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2 Offender Rehab. 5 (1977-1978)

handle is hein.journals/wjor2 and id is 1 raw text is: 


                ON NORMALIZATION

                I recently received a letter from an inmate serving a
life sentence in a state prison. It was a letter filled with the kinds of
computations that estimated the amount of time it would take through
pison incentive payments to purchase very ordinary commodities at
prison commissary prices. It would take 4 hours for an inmate earning
5 cents an hour to purchase a 20-cent bar of soap; in a prison where the
top payment is 20 cents an hour it would take 6 hours to buy a book of
crossword puzzles, and 3 weeks of work where the maximum payment
is 50 cents a day to buy a plain cotton shirt to wear on visiting day. The
inmate concluded his letter with a call for paying inmates who work in
accordance with minimum wage laws. His was a novel way of looking
at and stating an old demand. We are getting close to the day when
prisoners will be paid equal pay for equal work. But the mere payment
of normal wages will not produce the kinds of normal, real-life situa-
tions in which disposable income may be used in ways that allow savor-
ing the fruits of one's labor. Some prison administrators have accepted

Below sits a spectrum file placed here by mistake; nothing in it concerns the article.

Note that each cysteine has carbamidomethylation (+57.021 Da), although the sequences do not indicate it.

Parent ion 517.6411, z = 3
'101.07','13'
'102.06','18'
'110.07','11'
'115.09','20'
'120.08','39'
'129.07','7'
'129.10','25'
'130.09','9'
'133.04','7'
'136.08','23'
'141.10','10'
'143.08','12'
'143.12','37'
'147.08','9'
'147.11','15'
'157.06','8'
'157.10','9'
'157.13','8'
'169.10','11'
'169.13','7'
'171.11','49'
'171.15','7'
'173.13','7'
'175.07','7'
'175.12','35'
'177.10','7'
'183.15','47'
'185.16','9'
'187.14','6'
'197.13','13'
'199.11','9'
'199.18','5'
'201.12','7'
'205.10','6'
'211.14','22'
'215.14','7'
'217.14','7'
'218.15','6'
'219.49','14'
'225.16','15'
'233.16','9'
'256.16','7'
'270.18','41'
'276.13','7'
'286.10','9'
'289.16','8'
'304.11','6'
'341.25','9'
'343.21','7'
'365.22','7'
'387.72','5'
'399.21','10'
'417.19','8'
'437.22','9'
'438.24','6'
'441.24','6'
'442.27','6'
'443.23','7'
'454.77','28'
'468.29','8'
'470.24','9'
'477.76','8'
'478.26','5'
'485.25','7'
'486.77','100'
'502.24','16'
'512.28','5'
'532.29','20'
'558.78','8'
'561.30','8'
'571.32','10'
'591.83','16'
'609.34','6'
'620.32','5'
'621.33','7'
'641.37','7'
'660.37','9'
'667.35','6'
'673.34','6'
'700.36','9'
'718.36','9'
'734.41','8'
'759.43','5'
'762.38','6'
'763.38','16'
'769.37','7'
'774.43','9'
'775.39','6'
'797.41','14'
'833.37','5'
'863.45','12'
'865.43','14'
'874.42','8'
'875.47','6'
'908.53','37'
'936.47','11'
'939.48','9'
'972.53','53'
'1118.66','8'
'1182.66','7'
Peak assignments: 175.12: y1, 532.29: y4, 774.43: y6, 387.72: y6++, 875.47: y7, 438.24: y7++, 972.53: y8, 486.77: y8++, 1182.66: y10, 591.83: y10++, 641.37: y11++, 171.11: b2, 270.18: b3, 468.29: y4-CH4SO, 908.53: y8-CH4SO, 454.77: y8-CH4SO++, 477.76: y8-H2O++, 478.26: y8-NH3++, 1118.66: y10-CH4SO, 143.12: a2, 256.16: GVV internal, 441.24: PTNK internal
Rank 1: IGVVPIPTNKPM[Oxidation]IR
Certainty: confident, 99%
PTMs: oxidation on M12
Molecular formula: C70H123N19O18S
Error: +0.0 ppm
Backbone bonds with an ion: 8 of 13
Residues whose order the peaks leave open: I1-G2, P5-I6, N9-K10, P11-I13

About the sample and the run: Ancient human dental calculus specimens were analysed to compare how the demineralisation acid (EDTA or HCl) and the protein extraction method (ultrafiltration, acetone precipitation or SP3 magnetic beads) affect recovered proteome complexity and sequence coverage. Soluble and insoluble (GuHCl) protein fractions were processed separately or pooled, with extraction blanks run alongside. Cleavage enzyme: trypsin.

the view that normalization of prison life offers more advantages than
disadvantages and does not depend on future changes in policy or law.
  Normalization is the best thing to happen in corrections in this
century, said one superintendent as he showed me around the grounds
of a century-old maximum security institution. Like the creator of a
shopping mall he proudly pointed out a vast supermarket replacing the
traditional skimpy commissary-a place where inmates could buy
items, including cold cuts and refrigerated cold drinks, at discount
house prices because many different items could be bought in bulk,
bringing down unit costs. Here, inmates were learning-by-doing how to
become effective comparison shoppers, how to read the contents labels
of products, how to make personally important choices. The superin-
tendent pointed out a clearing that was to be the location of a United
States Post Office. All postal services available to the public will be
available to inmates. If there are post offices in towns with populations
                Of In ,h-I Rehabilnt,,,on, Volt. 2(1, FallI 1977  5
                c 1977 by The Haworth Pr-s. All right s r5eved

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